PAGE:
Monday, January 19, 2009

Up a tree hiding from elephants Part I

Having seen Pongal for a couple of years now and knowing that little happens in the villages apart from cow painting and bull racing, I felt that it was not very useful to be hanging around RUHSA, so I thought it would be fun to go on a trip with Maddy.

Maddy is the daughter of a friend of mine who has been teaching spoken English in classes run by Celine. Last year, Celine asked me if I knew anyone who wanted to spend 6m in India teaching as a volunteer. Maddy was the first and only person suggested, but she and a friend turned up trumps and have been here since September, although her friend, Sarah, has since gone home. Celine specified that she wanted someone English to help perfect their accent which is the hardest thing for them to master out here apparently. Entertainingly, although Maddy has quite a posh voice, Sarah is full frontal Barrovian, so somewhere in deepest Bangalore, there is a little group of Indians walking around speaking English with a thick northern accent, saying things like, “Where’s the rickshaw at?” no doubt thinking they speak like the queen because they were taught by a genuine Englishwoman.

Sadly, Celine was not free this weekend as she had booked herself in for her annual and much deserved retreat. Consequently, it was just Maddy and myself who set off for a Nadventure. After some indecision, we plumped for a safari trip, staying in a tree house. Arun arranged it all so, not really knowing what we were in for, we set off on a night bus to somewhere near Ooty, to which I had never been before. Arun had given us comprehensive, if a little complicated instructions, like get off half way up the mountain at some unpronounceable place at 4 in the morning and there will be a jeep waiting for you to take you to the resort. Feeling the weight of responsibility for a young girl 20 years my junior (aaaaaaggghhh – how weird is that? I guess if I had my own children, not weird at all, but as I don’t and barely feel older than 18 myself sometimes, I found it most peculiar), I made every precaution of making sure the conductor knew what we wanted to do. I spoke to him, I phoned the manager of the resort and he spoke to him – in three languages – and smiled encouragingly every time he wafted past me to check tickets. He was a handsome man with the usual look of Tom Selleck but the additional feature of sparkly violent pink nail varnish on his left hand (maybe to give his bum something exciting to look at). Finally, confident I had done everything to ensure all went to plan and there was no crisis with which to traumatise Maddy and introduce her too early to the Arabella way of travel, I dozed on the bumpy, slidy seats.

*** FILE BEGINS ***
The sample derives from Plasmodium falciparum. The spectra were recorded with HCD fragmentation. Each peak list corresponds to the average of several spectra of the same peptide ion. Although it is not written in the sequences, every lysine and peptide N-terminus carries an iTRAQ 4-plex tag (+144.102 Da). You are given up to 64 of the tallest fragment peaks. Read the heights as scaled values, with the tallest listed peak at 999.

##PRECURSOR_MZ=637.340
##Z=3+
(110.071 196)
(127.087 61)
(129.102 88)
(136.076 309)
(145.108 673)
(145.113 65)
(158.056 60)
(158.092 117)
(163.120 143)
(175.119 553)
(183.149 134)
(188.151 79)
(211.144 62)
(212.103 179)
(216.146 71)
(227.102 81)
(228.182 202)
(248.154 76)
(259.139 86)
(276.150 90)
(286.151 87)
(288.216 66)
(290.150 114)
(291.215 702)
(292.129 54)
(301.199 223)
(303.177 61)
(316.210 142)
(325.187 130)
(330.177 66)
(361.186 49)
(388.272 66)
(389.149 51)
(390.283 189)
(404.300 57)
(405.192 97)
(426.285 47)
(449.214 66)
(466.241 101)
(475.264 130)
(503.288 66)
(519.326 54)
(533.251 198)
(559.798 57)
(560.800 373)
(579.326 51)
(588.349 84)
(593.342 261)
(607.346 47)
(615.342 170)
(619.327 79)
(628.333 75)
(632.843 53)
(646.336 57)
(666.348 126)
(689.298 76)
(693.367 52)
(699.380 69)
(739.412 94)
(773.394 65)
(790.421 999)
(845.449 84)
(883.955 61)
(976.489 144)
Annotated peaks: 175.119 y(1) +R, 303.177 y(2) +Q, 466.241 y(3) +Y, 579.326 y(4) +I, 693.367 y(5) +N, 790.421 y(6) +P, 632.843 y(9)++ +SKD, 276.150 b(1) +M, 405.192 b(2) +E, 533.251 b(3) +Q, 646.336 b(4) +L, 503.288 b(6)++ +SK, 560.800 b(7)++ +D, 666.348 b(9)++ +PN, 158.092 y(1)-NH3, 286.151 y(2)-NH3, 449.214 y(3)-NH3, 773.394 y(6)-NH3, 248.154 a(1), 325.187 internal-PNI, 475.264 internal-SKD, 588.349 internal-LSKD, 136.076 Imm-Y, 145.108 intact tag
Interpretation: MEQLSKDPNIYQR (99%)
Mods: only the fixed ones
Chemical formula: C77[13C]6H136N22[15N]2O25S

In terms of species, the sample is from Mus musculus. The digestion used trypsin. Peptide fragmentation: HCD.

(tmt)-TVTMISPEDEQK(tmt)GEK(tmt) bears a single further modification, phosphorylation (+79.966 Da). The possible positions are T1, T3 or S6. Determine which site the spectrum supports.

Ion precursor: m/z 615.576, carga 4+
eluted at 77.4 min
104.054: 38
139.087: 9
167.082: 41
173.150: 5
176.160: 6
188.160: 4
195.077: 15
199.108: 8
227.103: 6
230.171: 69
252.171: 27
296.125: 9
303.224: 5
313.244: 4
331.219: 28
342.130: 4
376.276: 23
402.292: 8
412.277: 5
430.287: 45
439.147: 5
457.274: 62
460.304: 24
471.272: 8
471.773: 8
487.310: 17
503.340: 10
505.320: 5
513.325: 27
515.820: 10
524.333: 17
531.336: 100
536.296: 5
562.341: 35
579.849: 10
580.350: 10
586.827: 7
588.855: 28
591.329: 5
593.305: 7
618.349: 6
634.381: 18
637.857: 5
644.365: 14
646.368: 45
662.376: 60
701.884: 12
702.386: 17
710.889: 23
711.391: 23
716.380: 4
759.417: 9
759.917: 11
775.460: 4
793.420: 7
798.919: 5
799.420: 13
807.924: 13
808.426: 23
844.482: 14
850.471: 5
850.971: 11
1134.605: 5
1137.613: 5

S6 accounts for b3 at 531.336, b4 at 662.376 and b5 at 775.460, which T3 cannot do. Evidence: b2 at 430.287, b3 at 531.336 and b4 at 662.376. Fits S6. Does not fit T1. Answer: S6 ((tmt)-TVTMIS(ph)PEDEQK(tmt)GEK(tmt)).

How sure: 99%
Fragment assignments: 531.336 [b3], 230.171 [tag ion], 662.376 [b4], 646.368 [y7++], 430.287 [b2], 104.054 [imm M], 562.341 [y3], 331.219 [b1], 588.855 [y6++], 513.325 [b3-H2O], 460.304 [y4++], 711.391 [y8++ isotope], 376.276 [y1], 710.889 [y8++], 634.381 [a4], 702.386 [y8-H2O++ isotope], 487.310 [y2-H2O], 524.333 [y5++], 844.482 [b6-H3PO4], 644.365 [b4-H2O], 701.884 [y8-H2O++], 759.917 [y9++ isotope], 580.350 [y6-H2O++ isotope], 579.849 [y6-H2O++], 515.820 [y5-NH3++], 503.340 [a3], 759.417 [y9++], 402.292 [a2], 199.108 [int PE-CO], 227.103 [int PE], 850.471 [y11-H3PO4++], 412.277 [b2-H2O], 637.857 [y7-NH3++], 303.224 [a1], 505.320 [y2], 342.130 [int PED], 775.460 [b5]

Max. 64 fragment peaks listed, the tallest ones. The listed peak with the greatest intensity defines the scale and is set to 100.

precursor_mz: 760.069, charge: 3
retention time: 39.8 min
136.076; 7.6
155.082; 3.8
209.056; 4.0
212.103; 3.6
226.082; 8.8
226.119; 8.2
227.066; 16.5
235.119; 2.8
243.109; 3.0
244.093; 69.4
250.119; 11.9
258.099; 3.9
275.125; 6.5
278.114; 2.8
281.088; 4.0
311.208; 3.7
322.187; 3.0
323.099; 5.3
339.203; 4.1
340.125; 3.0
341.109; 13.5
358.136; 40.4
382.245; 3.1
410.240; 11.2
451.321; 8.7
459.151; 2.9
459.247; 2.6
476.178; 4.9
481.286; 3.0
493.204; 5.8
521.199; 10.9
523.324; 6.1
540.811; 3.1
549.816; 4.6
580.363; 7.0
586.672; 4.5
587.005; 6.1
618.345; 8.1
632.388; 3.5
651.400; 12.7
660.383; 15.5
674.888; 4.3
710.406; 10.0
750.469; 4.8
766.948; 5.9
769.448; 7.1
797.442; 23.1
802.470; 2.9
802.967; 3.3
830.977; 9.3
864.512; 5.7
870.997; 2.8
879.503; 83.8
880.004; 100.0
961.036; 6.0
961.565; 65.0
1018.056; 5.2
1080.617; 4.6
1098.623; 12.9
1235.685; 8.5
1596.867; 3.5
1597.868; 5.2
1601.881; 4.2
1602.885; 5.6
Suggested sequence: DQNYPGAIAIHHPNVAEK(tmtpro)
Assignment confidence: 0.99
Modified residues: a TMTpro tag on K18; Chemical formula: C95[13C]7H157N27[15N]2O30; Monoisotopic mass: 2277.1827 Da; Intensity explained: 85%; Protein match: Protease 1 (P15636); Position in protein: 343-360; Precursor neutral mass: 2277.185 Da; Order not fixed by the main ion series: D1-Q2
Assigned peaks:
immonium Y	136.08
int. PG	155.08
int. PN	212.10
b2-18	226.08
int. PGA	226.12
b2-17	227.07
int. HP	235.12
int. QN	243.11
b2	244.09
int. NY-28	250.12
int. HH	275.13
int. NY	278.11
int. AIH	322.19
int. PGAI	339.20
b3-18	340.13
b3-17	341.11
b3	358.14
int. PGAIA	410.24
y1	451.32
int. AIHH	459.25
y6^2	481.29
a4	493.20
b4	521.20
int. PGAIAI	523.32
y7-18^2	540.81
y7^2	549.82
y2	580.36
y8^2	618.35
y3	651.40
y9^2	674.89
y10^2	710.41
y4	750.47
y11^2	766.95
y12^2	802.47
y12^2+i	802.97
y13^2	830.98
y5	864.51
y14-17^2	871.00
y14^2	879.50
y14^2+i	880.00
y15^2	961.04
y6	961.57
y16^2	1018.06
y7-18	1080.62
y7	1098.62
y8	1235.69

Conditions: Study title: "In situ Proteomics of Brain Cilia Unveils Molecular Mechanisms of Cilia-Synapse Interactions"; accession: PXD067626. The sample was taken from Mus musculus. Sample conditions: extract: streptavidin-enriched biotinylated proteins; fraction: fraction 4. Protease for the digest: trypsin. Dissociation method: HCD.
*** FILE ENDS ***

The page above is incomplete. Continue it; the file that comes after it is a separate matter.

Pink-taloned Tom told me that the bus would arrive Somewhere Unpronounceable at 5 in the morning. Waking as someone got off at 4.15, I took advantage of the brief moment of bus calm and went to the front to remind him to tell us when to get off. He was sleeping, his cheek resting on his magenta nailed hand. He flapped me away irritatedly with his undecorated hand. The bus moved on. Suddenly he woke up and went to talk to the driver. The bus stopped. All the lights went on. He gestured towards me. I went up to the front to talk to him. The conversation did not flow easily, but the gist of it was that we had passed our unpronounceable destination a while back. Leaning casually against the drivers counter, he airly said that it was not a problem we could catch a bus back in the other direction. Just a small, small trip. At 4 in the morning. With no idea how to pronounce the bloody place name and an expectant 18 year old, assuming I was in charge.

Acquiring some of his airiness, I breezily updated Maddy, acting as if this was all part of the plan. Luckily, I had the phone number of the resort manager so Ravi and Garuda, his trusty jeep (about which more in the next chapter), wove their way further up into the jungle and found us huddled together in the cold mountain air, drinking chai with a couple of bemused local men who couldn’t believe their early morning luck at having two gorgeous beauties chance upon their normally dull, pre-dawn routine. Ok so, one beauty and a fearsome-looking, if ineffective, chaperone.


Anonymous said...

Have just read all your blogs and have enjoyed your travel logue immensely; the pleasure of an entertaining novel alongside just hearing what you're up to. Yeah I get the wierdness of the 20 years senior to Maddy thing. Until you said that I was just following it as 2 young things (like me?!) out on a travel venture. As Ali and Phil would say... Trippy!
x heather j

Sarah said...

Arabella I resent being labelled 'full frontal Barrovian'!!!! However your blogs of yours and Maddy's adventures have amused me greatly so I shall let you off! Glad you're having a great time and look forward to seeing you and Maddy when you get back.
If you are already back please excuse my ignorance!
I also realise that my impeccable use of grammar and probably spelling in this comment has done nothing to defend myself from the accusation of having Barrovian English!
Now where's my dictionary at ...